Tuesday, March 8, 2011

#Winning: No...seriously. I really am.

Last weekend I moved my family of five (+2 large dogs) to a new house while I worked a sixty hour work week. I was rewarded with the nastiest case of strep throat I can remember having as an adult. With a chaotic new home of unpacked boxes and grumpy family, my buddy told me I hit Charlie Sheen status when I won the Venetian noon daily (102 entrant live MTT; $150 buy-in NLHE freeze-out) this past Thursday. Hey, Thursday is poker day!

Now that I am feeling better, my big move is over, and the frenzy of new patients at work is slowing down, I am finally getting my bearings together and resurfacing.

I write this as I am flying to Orlando to attend a conference hosted by National Healing. I don’t particularly enjoy traveling, but today I welcome the dead time as I have not had a chance for much introspection.

Since things have mellowed for me I am calmer and more relaxed than I have felt in a while. I have been seeing things in my life as much more positive. Although lately I have been thin on time and have played few tourneys, I have had solid results. I have cashed in more than a third of my entries, one being a POY ranked Deep Stack event 2 weeks ago and ,again, yesterday getting my first win at the Venetian noon daily.

In addition to having a better attitude, I credit my results to regularly playing the $2.20 - 180 entrant poker star NLHE MTT tourney. Although I still have shitty online results, I clearly perform better live when I am playing more online.

Yesterday was an adventurous day for me, as it was the first time I was ever in the position of being an overwhelming chip leader live (so much so that a chop was not ever mentioned). 10 handed at the final table I started out as chip leader with more than ¼ of the chips in play. With 5 players left and 765,000 chips in play I had well over 400,000. When I was heads up I had 700,000 and my opponent had 65,000. I took out 8 of my 9 opponents.

I don’t think I ever appreciated how ridiculously easy it is to play big stack poker. I bet and raised at a very high frequency basically pillaging the table at will. Winning the final table was virtually a cake walk…which I must admit took some of the fun out of it (really I’m not complaining). The tournament lasted about 9 hours (12:00 pm - 9:00 pm) without a dinner break. The first place prize was close to 4k.

It is worth looking back at the day and examining what allowed me to jockey myself into such a dominating position. Although I played well I have played better in the past.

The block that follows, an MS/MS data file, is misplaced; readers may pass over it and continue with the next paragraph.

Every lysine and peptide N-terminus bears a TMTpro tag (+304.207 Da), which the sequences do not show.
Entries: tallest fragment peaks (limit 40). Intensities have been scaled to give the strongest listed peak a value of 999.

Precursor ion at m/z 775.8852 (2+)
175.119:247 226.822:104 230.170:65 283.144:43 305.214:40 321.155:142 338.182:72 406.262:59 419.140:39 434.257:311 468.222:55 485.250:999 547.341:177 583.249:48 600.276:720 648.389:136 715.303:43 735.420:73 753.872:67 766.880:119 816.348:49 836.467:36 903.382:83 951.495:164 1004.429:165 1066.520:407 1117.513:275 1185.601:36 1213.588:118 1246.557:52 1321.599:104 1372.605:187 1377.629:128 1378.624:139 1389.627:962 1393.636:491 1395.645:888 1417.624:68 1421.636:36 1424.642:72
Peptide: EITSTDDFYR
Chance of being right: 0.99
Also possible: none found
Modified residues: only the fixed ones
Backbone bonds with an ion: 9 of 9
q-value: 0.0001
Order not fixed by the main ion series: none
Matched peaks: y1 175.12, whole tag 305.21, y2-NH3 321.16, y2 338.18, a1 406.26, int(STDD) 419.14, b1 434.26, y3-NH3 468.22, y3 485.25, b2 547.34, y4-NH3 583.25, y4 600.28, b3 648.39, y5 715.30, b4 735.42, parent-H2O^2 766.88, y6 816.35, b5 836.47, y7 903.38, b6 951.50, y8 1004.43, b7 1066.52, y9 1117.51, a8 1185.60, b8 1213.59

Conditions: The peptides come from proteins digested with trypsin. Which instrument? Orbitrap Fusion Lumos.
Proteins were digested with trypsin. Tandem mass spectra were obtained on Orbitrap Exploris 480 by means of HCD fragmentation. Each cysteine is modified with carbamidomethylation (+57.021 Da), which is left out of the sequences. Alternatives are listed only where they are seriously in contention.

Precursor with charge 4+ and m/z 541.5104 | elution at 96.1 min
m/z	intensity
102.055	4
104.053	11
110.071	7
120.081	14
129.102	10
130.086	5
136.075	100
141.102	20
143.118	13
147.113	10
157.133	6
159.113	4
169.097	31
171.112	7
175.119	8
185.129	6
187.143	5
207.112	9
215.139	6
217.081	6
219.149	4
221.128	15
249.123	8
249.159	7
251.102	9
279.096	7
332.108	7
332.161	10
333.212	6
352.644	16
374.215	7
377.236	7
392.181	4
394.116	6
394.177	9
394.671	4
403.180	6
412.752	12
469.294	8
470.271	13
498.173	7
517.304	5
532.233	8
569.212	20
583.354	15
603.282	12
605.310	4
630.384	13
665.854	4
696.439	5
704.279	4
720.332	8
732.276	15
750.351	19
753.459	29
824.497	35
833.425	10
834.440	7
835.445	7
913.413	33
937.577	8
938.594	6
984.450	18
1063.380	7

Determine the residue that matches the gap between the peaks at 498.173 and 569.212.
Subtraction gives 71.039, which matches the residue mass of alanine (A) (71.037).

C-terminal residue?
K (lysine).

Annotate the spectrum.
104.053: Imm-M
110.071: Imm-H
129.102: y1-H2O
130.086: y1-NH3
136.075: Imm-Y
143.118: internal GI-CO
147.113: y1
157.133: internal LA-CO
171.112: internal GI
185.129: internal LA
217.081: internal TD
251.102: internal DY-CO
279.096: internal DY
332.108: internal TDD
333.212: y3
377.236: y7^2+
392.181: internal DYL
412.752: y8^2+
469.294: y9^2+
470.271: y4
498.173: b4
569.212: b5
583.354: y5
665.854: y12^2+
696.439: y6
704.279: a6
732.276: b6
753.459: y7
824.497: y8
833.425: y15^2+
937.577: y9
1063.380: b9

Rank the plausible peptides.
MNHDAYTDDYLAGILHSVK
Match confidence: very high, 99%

I arrived around 20 minutes late for the tournament. My table draw was fairly soft, a few regular locals but more tourists than usual. I cannot over emphasize how important the table draw is to my success. Who is at the table and where they are located is critical. I want the tighter players to my left and the looser aggros (LAG) to my right. I can bet frequently into tighter players on my left and they will usually fold. When they don’t go away, or they fight back I can escape. Having an LAG to my left limits how often I can gear into a looser range as I will be three-bet more frequently and be put to a tough decision with a marginal holding. With an LAG to my right I now have the ability to pick and choose the pots I play against them and will usually do more flat calling. In general, the tighter the table the easier it is.

I was fortunate not to run into many loose aggros. Although I am getting much better at playing an LAG style, clearly I need a lot more work at playing LAG opponents. Playing well against opponents who adopt this style, in my opinion, makes for a superior poker player. LAG vs LAG is a battle of marginal hands. It is critical to be good at this in tournaments as there is simply not enough time to wait for monsters to pay you off. Winning these skirmishes requires a lot of post-flop play strength, bet pattern recognition, high level meta-thinking, and even being able to read more subtle tells. I am not sure that my ability to note detail or my attention span is strong enough to compete at some of the highest levels (at least yet), but I do think I can improve upon them significantly.

My very first hand in level 1 was a disappointing monster in where I flopped a nut straight but got no action. The first few levels I would say I got involved with 20-30% of the pots and won the majority, slowly doubling my stack from 7,500 to 15,000 by level 3-4.

A key hand that frightened my opponents occurred not long after the table was in a momentum of showing me resistance.I had been check raised a couple of times I was c-betting post-flop with air.

Notable Hand #1; level 3; 100-200 blinds.

I am in the BB with 10-7 off. I have a 14k stack.

Everyone folds to button, who is a 65+ male that is a little steamy after being cut down to 4,000 chips from a recent bad beat. He limps. SB completes and I check.

Flop A-10-10. Pot: 600

Almost every flop I have fired a slightly more than half pot bet out, regardless of what I have had. It is rare that I slow play. I almost never do it. The more I think about it, when I check raise these days I am almost always bluffing. Since my betting frequency is high, I have a lot of call equity and im looking to get paid off well.